Friend-of-a-friend type of deal, so as I said in the OP, I can't vouch that a solution exists. My office-mate's ex-boyfriend gave her the problem (without the solution), and she shared it with the rest of the office in the hope that someone would be able to solve it. None of us have.
I'm looking forward to the day when the SNES emulator on my computer works by emulating the elementary particles in an actual, physical box with Nintendo stamped on the side.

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### Re: x^x^x^x^x=5?

jestingrabbit wrote:
mfb wrote:Is that possible for other numbers than 5, too?
Or is there anything special about 5?

Could you be a little less specific?

Under the assumption that there is a nice expression for the solution of x^x^x^x^x=5:
Is there a similar expression for the solution of x^x^x^x^x=6 or other real numbers instead of 5?

But as we don't know if it exists at all...
mfb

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### Re: x^x^x^x^x=5?

mfb wrote:
jestingrabbit wrote:
mfb wrote:Is that possible for other numbers than 5, too?
Or is there anything special about 5?

Could you be a little less specific?

Under the assumption that there is a nice expression for the solution of x^x^x^x^x=5:
Is there a similar expression for the solution of x^x^x^x^x=6 or other real numbers instead of 5?

But as we don't know if it exists at all...

One would hope that a resolution of the problem would be able to answer this, but before there's any resolution, no one's going to be able to give you any answers here.

Anyway, was thinking maybe the binomial series (applied to something like (1 + (x-1))^(x^x^x^x), and then to something similar for the exponent there), but that seems like just asking for trouble, but its at least one other line of inquiry.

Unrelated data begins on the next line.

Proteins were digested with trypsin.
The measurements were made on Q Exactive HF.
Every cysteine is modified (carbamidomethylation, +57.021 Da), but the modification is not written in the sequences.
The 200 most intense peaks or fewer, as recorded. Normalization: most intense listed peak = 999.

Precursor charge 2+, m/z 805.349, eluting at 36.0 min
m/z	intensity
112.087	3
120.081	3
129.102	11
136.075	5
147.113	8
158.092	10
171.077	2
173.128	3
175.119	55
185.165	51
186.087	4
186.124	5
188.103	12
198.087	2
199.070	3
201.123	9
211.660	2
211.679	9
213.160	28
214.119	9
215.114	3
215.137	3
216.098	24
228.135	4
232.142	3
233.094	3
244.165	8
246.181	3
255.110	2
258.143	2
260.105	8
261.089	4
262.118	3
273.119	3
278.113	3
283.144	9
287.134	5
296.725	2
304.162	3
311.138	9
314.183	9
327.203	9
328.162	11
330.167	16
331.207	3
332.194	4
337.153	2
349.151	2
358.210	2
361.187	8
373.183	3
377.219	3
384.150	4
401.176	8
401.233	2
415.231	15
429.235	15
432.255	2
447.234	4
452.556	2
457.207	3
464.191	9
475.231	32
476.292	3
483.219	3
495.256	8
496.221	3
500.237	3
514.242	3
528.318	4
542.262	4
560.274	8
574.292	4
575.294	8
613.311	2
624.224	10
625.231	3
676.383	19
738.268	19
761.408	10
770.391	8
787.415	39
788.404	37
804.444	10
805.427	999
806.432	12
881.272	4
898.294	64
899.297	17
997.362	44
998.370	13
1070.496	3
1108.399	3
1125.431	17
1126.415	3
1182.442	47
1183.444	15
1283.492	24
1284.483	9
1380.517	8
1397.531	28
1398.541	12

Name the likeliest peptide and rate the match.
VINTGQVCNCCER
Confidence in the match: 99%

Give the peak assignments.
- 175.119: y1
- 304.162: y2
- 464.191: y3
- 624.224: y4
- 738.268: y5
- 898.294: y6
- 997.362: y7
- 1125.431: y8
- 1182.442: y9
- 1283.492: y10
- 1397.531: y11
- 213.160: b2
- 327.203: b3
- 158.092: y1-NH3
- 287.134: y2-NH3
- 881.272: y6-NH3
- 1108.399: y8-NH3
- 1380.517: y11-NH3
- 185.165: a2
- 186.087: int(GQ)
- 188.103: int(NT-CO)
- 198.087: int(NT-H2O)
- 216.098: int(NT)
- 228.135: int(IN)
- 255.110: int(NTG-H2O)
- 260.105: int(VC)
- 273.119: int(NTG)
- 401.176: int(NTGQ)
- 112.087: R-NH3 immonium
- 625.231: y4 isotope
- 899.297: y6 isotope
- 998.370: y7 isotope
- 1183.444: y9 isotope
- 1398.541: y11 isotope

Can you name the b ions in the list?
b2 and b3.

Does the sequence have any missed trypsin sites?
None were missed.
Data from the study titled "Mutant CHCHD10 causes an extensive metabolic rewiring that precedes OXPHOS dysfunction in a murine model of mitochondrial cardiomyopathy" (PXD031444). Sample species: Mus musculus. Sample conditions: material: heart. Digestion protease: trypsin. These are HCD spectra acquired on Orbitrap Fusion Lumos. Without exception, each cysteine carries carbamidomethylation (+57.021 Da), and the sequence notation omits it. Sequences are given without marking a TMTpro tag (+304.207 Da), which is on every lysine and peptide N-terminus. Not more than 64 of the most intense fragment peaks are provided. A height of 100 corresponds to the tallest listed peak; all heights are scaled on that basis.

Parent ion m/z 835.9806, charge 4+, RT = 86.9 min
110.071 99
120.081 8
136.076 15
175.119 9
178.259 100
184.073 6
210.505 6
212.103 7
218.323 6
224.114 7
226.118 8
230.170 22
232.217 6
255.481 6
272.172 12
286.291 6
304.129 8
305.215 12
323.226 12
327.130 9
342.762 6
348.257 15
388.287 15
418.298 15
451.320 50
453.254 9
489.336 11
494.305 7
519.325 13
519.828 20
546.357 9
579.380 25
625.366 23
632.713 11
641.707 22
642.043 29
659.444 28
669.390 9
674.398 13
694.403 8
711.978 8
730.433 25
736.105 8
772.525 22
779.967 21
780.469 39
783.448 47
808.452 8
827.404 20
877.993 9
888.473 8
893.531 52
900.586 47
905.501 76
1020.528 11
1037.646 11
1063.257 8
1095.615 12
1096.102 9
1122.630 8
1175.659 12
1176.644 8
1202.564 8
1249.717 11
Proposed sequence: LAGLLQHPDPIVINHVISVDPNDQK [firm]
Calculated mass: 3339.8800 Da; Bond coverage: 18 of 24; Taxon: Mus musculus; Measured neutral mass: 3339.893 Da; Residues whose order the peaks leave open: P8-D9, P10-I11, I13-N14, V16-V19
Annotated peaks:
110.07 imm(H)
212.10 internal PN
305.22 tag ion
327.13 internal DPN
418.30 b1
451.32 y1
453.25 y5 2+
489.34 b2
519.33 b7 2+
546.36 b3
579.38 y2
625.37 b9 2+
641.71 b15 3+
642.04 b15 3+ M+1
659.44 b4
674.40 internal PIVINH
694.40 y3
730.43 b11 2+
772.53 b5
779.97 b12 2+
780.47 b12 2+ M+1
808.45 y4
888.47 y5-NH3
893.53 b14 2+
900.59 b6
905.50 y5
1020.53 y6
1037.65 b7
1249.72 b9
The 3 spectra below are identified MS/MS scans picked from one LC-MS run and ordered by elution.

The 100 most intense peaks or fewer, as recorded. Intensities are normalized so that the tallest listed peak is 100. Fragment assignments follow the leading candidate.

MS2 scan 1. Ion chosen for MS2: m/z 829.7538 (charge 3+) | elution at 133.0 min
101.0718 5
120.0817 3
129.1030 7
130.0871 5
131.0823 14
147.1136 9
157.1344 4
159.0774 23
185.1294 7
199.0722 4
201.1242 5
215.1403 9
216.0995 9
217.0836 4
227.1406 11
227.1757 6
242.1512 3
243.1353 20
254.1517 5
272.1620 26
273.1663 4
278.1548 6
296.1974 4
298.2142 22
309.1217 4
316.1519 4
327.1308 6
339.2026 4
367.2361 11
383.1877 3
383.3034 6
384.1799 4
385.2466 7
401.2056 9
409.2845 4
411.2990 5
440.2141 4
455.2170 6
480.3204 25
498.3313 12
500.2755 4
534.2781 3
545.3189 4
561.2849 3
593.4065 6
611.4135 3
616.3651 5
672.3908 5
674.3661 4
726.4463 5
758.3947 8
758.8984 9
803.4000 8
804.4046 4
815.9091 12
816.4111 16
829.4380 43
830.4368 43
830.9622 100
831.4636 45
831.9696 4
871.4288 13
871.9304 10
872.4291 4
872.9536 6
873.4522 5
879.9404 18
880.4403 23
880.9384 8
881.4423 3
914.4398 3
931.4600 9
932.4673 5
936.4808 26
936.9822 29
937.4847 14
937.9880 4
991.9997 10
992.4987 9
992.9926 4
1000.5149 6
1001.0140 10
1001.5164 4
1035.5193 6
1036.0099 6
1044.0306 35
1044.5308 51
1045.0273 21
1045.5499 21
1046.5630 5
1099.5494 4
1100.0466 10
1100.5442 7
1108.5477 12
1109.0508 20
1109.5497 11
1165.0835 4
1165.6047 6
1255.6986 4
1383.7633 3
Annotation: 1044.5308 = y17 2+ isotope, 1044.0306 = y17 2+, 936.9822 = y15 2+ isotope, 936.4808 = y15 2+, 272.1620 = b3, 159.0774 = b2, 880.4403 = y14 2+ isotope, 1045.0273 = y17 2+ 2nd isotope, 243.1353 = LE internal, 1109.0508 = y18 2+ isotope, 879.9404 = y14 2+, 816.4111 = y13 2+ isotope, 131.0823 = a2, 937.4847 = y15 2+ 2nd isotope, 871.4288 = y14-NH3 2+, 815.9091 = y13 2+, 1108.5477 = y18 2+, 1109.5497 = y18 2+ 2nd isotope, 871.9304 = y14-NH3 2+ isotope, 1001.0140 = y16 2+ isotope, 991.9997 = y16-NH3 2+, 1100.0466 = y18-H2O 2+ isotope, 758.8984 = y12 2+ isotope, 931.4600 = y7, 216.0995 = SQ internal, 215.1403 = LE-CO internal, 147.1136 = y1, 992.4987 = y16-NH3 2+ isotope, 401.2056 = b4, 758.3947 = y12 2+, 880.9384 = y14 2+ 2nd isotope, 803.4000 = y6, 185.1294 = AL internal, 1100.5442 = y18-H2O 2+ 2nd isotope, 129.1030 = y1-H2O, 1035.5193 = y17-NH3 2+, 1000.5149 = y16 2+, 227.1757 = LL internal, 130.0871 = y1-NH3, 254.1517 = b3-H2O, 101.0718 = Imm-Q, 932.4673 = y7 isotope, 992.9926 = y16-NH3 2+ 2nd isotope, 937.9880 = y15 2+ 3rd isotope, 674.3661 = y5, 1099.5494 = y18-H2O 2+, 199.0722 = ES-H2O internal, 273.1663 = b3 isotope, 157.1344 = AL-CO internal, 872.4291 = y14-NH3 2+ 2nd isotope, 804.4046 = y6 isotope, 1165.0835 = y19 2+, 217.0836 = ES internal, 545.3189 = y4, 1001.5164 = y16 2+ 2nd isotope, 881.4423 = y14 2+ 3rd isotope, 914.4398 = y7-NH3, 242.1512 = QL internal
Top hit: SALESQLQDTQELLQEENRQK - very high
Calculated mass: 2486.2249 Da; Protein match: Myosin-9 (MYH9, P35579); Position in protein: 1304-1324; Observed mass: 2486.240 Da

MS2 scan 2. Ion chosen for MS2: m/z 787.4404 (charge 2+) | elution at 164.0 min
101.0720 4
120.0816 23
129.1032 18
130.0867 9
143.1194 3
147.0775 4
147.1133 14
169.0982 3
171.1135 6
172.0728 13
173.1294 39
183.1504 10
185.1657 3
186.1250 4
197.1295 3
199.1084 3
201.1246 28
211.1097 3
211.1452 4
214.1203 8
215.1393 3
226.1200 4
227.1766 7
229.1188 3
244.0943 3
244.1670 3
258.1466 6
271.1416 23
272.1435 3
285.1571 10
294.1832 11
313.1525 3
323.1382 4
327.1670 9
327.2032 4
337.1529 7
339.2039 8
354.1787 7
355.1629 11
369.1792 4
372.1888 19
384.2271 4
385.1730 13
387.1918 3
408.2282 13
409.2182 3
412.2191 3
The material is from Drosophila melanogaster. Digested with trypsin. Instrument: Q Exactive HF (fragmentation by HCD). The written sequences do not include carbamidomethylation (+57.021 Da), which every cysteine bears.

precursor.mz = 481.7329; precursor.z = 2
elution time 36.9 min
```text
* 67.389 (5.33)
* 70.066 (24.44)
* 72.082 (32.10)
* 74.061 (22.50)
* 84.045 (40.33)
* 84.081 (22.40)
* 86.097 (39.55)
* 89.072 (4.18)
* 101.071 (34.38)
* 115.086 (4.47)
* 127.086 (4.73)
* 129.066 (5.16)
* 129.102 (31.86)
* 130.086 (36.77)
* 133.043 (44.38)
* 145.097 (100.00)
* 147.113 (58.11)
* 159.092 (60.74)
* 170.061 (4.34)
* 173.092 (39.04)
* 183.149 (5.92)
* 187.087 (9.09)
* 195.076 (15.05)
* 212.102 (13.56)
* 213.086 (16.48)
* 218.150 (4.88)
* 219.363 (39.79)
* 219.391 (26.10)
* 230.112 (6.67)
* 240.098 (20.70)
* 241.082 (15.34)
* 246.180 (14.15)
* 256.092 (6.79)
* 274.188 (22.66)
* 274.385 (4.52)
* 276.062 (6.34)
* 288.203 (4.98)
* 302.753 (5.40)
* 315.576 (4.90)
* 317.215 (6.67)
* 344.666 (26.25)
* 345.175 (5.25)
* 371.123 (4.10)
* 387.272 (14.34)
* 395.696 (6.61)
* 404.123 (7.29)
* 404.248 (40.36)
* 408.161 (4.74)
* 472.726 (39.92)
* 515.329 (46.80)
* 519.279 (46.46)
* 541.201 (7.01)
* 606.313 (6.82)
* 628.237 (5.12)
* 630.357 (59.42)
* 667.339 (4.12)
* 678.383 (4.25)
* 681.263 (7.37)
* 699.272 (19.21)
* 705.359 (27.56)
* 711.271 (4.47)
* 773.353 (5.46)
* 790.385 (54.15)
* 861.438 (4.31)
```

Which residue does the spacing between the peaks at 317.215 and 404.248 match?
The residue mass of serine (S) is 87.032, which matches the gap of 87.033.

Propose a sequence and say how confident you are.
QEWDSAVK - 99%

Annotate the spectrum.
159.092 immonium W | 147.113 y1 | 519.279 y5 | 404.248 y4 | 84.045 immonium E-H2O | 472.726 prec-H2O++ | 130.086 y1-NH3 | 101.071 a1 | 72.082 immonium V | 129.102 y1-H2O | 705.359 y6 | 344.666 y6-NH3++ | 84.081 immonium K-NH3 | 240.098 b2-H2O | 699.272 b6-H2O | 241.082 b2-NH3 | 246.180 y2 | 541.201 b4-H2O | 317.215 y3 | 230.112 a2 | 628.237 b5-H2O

ameretrifle wrote:Magic space feudalism is therefore a viable idea.

jestingrabbit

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### Re: x^x^x^x^x=5?

If I know my log-rules right, this should be equivalent to x^4ln(x)=ln(5). Not that that really gives you any help in any way, but yeah.. Just throwing my highschool math out there hoping one of you could do something usefull with it

t1mm01994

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### Re: x^x^x^x^x=5?

t1mm01994 wrote:If I know my log-rules right, this should be equivalent to x^4ln(x)=ln(5). Not that that really gives you any help in any way, but yeah.. Just throwing my highschool math out there hoping one of you could do something usefull with it

It's not. I'm not quite sure what you did to get this, but I suspect the error was forgetting that exponentiation is not associative.
I'm looking forward to the day when the SNES emulator on my computer works by emulating the elementary particles in an actual, physical box with Nintendo stamped on the side.

"With math, all things are possible." —Rebecca Watson

skeptical scientist
closed-minded spiritualist

Posts: 6135
Joined: Tue Nov 28, 2006 6:09 am UTC
Location: San Francisco

### Re: x^x^x^x^x=5?

never mind that, indeed. Failed in associating. Going down the ln-route you actually get x^x^x^xln(x)=ln(5), or x^x^xln(xln(x))=ln(ln(5)), and so on. not too much helpfulness, just ugliness :\$

t1mm01994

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### Re: x^x^x^x^x=5?

t1mm01994 wrote:never mind that, indeed. Failed in associating. Going down the ln-route you actually get x^x^x^xln(x)=ln(5), or x^x^xln(xln(x))=ln(ln(5)), and so on. not too much helpfulness, just ugliness :\$

No, from
x^(x^(x^(x^x))) = 5